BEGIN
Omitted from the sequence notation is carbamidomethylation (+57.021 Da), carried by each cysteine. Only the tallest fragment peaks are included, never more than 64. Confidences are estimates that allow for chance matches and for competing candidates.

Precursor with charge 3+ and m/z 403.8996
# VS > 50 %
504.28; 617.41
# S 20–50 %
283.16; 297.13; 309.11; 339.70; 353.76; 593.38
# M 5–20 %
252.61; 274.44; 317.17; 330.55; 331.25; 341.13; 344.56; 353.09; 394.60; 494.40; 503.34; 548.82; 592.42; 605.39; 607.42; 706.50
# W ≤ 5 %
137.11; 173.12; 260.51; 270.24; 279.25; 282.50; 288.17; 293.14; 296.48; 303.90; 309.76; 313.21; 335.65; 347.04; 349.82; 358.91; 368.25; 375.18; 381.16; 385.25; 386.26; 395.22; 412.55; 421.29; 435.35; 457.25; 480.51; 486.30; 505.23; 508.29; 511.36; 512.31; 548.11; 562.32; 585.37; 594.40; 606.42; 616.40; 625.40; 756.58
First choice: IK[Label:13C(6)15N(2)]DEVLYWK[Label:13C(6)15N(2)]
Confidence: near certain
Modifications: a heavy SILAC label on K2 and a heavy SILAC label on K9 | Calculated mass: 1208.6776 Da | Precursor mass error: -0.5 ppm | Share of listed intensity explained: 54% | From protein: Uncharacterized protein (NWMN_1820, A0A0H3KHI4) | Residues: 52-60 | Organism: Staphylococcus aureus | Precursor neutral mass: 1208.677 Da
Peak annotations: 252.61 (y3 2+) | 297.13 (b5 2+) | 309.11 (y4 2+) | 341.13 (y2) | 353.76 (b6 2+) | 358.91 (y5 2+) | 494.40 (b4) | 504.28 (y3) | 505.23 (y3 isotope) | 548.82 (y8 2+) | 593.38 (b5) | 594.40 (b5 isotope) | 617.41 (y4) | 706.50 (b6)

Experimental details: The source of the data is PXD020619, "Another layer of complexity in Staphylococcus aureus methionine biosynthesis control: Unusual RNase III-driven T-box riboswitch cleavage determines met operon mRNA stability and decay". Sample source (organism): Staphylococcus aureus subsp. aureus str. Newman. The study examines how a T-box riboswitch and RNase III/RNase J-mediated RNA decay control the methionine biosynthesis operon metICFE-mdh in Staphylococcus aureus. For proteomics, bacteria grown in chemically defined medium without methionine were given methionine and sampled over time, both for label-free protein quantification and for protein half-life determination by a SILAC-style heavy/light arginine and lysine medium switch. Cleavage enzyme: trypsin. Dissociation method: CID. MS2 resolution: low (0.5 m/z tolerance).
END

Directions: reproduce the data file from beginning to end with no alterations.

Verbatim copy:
Omitted from the sequence notation is carbamidomethylation (+57.021 Da), carried by each cysteine. Only the tallest fragment peaks are included, never more than 64. Confidences are estimates that allow for chance matches and for competing candidates.

Precursor with charge 3+ and m/z 403.8996
# VS > 50 %
504.28; 617.41
# S 20–50 %
283.16; 297.13; 309.11; 339.70; 353.76; 593.38
# M 5–20 %
252.61; 274.44; 317.17; 330.55; 331.25; 341.13; 344.56; 353.09; 394.60; 494.40; 503.34; 548.82; 592.42; 605.39; 607.42; 706.50
# W ≤ 5 %
137.11; 173.12; 260.51; 270.24; 279.25; 282.50; 288.17; 293.14; 296.48; 303.90; 309.76; 313.21; 335.65; 347.04; 349.82; 358.91; 368.25; 375.18; 381.16; 385.25; 386.26; 395.22; 412.55; 421.29; 435.35; 457.25; 480.51; 486.30; 505.23; 508.29; 511.36; 512.31; 548.11; 562.32; 585.37; 594.40; 606.42; 616.40; 625.40; 756.58
First choice: IK[Label:13C(6)15N(2)]DEVLYWK[Label:13C(6)15N(2)]
Confidence: near certain
Modifications: a heavy SILAC label on K2 and a heavy SILAC label on K9 | Calculated mass: 1208.6776 Da | Precursor mass error: -0.5 ppm | Share of listed intensity explained: 54% | From protein: Uncharacterized protein (NWMN_1820, A0A0H3KHI4) | Residues: 52-60 | Organism: Staphylococcus aureus | Precursor neutral mass: 1208.677 Da
Peak annotations: 252.61 (y3 2+) | 297.13 (b5 2+) | 309.11 (y4 2+) | 341.13 (y2) | 353.76 (b6 2+) | 358.91 (y5 2+) | 494.40 (b4) | 504.28 (y3) | 505.23 (y3 isotope) | 548.82 (y8 2+) | 593.38 (b5) | 594.40 (b5 isotope) | 617.41 (y4) | 706.50 (b6)

Experimental details: The source of the data is PXD020619, "Another layer of complexity in Staphylococcus aureus methionine biosynthesis control: Unusual RNase III-driven T-box riboswitch cleavage determines met operon mRNA stability and decay". Sample source (organism): Staphylococcus aureus subsp. aureus str. Newman. The study examines how a T-box riboswitch and RNase III/RNase J-mediated RNA decay control the methionine biosynthesis operon metICFE-mdh in Staphylococcus aureus. For proteomics, bacteria grown in chemically defined medium without methionine were given methionine and sampled over time, both for label-free protein quantification and for protein half-life determination by a SILAC-style heavy/light arginine and lysine medium switch. Cleavage enzyme: trypsin. Dissociation method: CID. MS2 resolution: low (0.5 m/z tolerance).